Assessment of sickle cell pain in children and young adults using the adolescent pediatric pain tool

J Pain Symptom Manage. 2002 Feb;23(2):114-20. doi: 10.1016/s0885-3924(01)00407-9.


The objectives of this study were to describe and compare the characteristics of pain experienced by children and young adults with sickle cell disease (SCD) in inpatient and outpatient settings. The Adolescent Pediatric Pain Tool (APPT), a multidimensional self-report pain assessment, was completed by African American children and young adults (mean age 15.39 +/- 4.32) with SCD during a clinic visit (n = 52), day hospital visit (n = 29), or during the first 24 hours of an inpatient stay (n = 72). Multiple linear regression revealed that pain intensity, number of body areas with pain, and the quality of pain were related to age, sex, and care setting. Pain intensity, location, and quality were of greater magnitude than previous reports of early postoperative pain in children. Examining the specific dimensions of pain intensity, location, and quality and the influencing factors of age, sex, and care setting may lead to more effective treatments for SCD pain.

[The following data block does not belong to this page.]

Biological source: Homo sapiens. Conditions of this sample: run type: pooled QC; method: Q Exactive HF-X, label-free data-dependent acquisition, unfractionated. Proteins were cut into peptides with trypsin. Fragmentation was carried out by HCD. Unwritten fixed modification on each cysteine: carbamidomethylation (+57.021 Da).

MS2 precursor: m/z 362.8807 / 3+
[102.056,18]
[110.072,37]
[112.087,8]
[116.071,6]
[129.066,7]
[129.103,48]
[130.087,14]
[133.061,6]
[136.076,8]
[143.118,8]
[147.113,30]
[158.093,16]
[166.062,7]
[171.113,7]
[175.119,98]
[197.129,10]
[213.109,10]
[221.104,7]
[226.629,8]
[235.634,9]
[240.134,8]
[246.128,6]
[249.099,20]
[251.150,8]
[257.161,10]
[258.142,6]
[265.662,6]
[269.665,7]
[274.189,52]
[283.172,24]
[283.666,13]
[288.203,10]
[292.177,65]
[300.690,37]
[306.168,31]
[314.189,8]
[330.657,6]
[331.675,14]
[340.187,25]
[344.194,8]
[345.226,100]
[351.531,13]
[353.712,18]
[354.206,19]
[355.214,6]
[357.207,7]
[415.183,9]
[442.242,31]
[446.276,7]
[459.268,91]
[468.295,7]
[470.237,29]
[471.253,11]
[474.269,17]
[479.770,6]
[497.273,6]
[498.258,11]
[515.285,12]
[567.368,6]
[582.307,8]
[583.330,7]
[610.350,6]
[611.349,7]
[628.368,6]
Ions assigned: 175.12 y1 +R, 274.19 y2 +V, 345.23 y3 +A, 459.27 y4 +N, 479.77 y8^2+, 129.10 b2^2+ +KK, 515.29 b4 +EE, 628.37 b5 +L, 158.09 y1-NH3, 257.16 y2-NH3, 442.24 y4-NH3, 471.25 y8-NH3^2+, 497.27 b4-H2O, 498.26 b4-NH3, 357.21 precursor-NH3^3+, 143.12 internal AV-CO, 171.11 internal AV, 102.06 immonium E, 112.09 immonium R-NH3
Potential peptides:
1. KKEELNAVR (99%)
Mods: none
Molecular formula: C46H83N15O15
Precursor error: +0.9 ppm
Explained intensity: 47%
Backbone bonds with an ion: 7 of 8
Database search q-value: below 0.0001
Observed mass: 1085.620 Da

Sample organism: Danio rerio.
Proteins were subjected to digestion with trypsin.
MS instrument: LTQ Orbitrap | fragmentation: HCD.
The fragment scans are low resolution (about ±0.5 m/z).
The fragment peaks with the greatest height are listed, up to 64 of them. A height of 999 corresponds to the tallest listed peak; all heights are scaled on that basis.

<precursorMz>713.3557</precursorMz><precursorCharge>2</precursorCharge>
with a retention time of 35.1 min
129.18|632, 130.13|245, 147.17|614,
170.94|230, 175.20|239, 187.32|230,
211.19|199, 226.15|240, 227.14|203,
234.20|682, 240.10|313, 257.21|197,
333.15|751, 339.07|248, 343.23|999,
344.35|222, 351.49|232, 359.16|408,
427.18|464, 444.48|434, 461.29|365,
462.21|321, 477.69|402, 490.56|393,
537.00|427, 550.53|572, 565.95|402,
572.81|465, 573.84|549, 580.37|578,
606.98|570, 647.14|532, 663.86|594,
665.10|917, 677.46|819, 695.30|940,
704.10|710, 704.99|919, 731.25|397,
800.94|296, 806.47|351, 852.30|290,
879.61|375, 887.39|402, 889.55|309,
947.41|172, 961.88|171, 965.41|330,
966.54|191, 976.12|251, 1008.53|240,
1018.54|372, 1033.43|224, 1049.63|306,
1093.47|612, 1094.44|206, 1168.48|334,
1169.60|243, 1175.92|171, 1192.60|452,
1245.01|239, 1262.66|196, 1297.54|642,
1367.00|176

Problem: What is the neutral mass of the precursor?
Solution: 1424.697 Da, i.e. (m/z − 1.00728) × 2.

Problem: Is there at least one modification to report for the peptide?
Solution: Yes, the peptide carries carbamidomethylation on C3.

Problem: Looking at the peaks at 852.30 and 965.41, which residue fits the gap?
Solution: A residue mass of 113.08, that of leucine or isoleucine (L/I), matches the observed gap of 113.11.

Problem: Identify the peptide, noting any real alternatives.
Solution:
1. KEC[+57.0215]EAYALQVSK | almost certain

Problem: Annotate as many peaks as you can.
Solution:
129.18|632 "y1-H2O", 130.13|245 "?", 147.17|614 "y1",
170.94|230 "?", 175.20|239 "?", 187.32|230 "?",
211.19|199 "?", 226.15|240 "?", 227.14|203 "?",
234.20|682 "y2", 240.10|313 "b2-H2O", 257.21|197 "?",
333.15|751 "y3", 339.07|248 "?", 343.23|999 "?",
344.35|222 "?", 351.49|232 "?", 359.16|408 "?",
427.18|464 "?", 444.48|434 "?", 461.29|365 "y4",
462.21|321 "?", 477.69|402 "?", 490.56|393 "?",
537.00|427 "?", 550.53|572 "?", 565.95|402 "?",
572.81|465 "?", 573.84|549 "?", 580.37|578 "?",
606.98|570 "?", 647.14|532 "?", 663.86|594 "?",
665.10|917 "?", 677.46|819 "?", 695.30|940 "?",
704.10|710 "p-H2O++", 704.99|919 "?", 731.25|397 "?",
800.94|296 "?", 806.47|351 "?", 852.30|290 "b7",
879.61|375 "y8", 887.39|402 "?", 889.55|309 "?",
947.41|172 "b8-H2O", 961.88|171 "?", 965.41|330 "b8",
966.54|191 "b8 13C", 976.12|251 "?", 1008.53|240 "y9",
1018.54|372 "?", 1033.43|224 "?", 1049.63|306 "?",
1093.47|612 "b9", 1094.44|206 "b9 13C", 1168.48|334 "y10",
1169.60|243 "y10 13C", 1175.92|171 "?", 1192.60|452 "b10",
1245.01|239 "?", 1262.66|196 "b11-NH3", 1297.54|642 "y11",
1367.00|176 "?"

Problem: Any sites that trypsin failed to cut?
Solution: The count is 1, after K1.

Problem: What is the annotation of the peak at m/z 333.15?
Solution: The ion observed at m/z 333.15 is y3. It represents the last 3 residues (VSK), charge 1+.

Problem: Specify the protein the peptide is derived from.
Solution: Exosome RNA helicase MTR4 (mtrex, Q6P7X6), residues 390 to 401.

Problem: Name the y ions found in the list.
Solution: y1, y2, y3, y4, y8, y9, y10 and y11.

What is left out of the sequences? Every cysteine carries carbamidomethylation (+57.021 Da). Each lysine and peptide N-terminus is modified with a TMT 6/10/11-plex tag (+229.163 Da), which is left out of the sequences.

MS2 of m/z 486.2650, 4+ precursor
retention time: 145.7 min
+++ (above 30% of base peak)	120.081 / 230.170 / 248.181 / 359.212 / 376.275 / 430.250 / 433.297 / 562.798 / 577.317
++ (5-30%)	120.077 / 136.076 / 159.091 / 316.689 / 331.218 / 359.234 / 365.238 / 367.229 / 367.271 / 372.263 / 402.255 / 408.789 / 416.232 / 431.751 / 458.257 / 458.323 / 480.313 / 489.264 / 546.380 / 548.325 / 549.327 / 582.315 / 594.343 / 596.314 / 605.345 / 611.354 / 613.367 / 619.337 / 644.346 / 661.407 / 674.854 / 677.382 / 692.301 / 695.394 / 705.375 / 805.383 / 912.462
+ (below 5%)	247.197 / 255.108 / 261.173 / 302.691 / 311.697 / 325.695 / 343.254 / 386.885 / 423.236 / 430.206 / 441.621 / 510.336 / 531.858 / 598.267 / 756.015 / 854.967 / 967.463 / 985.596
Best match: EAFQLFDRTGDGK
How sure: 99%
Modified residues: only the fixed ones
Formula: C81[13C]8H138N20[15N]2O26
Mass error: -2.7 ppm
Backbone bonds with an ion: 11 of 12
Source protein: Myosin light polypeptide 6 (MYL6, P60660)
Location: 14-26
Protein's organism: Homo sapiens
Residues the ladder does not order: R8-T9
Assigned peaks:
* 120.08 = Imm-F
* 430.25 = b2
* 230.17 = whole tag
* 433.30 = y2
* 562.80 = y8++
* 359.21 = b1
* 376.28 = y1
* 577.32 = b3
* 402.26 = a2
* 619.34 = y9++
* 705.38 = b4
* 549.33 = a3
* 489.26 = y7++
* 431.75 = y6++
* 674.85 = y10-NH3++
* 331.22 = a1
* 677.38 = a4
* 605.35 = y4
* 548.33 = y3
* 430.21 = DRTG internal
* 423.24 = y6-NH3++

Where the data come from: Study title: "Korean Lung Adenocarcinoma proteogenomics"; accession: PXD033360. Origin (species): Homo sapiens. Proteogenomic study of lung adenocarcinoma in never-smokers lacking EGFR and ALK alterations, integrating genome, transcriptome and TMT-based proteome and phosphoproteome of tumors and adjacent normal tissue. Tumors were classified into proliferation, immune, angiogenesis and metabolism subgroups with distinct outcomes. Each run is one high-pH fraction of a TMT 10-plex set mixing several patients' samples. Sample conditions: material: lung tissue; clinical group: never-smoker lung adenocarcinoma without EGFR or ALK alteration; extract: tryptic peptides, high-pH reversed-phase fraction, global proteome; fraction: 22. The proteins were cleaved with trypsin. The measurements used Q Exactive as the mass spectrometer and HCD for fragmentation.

Publication types

  • Comparative Study
  • Research Support, Non-U.S. Gov't
  • Research Support, U.S. Gov't, P.H.S.

MeSH terms

  • Adolescent
  • Adult
  • Anemia, Sickle Cell / complications*
  • Child
  • Female
  • Humans
  • Inpatients
  • Male
  • Outpatients
  • Pain / etiology*
  • Pain Measurement*